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  • Writer's pictureMeili Mattern

Little Puffballs of Cuteness...Baby Chicks

Last week 20 little chicks arrived in the mail! We have an adorable assortment of Black, Blue and Splash Amerucanas, Welsummers and Black and Blue Copper Marans. These babies will become our new egg laying flock when they grow up. We will have some lovely deep brown eggs, from the Welsummers and Marans, and pale blue eggs, from the Amerucanas, on our table in just a few months. And, perhaps, we will decide to hatch some of our own Olive Eggers next spring, which are a hybrid between blue and dark brown egg layers. Our chicks came from Deer Run Farm in Emmitsburg, Maryland. I chose Deer Run Farm to purchase my chicks because not only do they participate in the National Poultry Improvement Plan (NPIP), but also they voluntarily and regularly test for mycoplasma. Check out their website over at

In order to welcome our chicks to a comfortable home, we carefully set up their brooder box a few days before their arrival. We used large flake pine shavings covered with paper towels as the substrate. The paper towels are only used for the first day or two to ensure that the chicks peck at their chick starter and identify it as food, rather than consuming bits of the pine shavings. It’s important to not use cedar shavings due to the toxic oils and to not use any slick substrate, such as newspaper sheets, to prevent leg development problems. We chose a Kuhl chick feeder, which holds 5 pounds of feed, which we love. The eating space can accommodate all 20 chicks around it at once, but has a very narrow depth to keep them from sitting in and spoiling the feed. The feeder and a chick waterer sit on top of a Premier 1 feeding platform. Though these are a bit pricey, they do an excellent job of keeping debris out of the feeder and waterer, and are super easy to sanitize. I think this is easier to use than bricks or wood blocks, plus it allows the manure to fall through below the tray so it can be easily scooped out. I was concerned about the possibility of starting a fire with a traditional heat lamp, so I opted for a hanging Sweeter Heater heating plate. We got creative with our brooder box by using a like-new gaylord box that we found on Facebook marketplace for only $6. The cardboard is 36” tall and very sturdy!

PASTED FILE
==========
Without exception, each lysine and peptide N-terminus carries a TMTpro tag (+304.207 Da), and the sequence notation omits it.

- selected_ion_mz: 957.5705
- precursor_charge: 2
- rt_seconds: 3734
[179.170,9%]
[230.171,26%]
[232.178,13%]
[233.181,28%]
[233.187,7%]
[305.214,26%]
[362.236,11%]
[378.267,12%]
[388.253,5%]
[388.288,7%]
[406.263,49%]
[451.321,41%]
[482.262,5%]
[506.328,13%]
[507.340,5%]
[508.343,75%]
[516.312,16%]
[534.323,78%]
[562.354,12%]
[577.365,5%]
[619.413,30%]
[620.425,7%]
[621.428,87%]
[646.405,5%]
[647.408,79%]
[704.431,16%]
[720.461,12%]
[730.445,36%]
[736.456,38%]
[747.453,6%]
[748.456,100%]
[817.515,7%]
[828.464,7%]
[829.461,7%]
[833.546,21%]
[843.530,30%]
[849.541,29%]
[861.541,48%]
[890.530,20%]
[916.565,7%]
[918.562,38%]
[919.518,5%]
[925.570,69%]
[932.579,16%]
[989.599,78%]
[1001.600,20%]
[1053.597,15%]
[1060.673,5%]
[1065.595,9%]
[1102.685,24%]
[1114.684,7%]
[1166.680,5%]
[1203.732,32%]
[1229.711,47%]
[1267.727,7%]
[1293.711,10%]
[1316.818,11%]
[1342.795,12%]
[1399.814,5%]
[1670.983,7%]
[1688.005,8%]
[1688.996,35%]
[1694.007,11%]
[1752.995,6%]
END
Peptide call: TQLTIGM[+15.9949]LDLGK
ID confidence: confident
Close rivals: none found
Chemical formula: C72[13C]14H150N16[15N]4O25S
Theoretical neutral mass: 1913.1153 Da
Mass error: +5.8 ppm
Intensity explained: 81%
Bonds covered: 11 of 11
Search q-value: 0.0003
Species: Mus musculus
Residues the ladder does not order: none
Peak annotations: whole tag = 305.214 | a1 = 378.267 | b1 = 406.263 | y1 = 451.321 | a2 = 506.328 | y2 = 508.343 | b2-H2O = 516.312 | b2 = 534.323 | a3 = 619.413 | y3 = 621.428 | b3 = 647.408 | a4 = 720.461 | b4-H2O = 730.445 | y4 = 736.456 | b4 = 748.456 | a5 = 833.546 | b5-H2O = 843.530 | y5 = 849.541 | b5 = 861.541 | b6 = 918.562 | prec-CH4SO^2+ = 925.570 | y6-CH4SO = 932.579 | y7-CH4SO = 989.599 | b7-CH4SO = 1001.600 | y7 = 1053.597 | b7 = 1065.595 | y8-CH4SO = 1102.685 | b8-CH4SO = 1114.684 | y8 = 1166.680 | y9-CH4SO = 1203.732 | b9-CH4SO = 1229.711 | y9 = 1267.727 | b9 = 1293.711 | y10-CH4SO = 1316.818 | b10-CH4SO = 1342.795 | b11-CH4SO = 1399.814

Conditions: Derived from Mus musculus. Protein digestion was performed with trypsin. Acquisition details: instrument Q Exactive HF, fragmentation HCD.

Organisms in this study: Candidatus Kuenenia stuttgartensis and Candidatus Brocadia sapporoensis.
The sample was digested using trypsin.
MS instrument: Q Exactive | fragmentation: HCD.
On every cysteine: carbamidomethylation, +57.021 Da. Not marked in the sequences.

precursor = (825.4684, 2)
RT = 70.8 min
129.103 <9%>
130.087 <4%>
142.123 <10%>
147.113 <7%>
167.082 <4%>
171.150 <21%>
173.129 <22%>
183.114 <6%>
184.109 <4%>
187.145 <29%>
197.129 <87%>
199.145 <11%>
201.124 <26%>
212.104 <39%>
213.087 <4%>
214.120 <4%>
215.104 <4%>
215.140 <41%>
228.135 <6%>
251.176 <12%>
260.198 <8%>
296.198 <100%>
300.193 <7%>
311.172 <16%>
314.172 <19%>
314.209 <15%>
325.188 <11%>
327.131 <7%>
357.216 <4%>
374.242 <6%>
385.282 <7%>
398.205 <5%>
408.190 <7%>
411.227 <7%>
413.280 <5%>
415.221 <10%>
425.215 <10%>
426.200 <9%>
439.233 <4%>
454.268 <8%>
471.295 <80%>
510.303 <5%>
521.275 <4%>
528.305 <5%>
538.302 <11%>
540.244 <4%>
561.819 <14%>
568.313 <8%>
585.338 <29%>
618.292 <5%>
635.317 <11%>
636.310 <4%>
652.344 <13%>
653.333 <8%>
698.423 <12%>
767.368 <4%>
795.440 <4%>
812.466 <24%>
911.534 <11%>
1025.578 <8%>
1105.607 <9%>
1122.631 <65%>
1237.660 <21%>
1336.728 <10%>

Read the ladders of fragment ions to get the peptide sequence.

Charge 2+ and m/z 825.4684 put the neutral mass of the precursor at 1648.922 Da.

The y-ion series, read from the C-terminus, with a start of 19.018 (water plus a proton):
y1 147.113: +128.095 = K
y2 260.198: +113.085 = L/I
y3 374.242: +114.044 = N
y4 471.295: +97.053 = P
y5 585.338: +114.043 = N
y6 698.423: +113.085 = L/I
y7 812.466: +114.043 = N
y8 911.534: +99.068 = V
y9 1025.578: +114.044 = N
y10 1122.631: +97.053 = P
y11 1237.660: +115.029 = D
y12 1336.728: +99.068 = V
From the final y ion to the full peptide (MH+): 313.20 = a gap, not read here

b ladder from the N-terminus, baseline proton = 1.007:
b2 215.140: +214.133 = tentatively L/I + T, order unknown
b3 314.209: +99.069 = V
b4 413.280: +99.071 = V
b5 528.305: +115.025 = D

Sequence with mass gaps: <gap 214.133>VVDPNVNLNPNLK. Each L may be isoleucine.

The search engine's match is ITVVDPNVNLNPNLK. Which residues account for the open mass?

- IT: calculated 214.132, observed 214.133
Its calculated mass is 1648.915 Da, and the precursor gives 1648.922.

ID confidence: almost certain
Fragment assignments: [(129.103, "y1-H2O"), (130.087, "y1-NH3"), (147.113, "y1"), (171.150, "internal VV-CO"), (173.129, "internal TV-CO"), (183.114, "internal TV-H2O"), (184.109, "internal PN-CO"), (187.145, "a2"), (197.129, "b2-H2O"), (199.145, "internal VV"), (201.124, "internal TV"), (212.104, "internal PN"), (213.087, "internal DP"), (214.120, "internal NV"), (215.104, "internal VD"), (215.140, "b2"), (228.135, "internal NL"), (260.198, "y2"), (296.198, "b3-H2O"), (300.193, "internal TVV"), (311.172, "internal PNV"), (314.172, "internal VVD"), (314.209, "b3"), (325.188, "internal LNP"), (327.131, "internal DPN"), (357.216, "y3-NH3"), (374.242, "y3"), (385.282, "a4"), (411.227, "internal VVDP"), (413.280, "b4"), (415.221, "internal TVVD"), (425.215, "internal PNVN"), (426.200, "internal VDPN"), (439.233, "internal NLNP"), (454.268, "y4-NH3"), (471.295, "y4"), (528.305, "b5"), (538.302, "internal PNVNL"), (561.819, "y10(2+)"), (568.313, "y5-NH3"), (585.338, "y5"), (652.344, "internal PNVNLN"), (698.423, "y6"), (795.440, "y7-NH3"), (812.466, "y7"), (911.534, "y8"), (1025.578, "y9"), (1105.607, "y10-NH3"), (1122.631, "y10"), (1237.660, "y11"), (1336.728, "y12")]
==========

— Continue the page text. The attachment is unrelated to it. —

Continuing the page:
When our box of chicks arrived at the Post Office, two of the little ones were floppy and dehydrated from their journey. To help them out we put them in their own separate heated box and “fed” them electrolyte/probiotic/apple cider vinegar water every 20 minutes or so with a q-tip. By the next day they were standing on their own and eating! A week later they are still doing well and just as vigorous as the other chicks.

We will make periodic posts to follow the chicks development!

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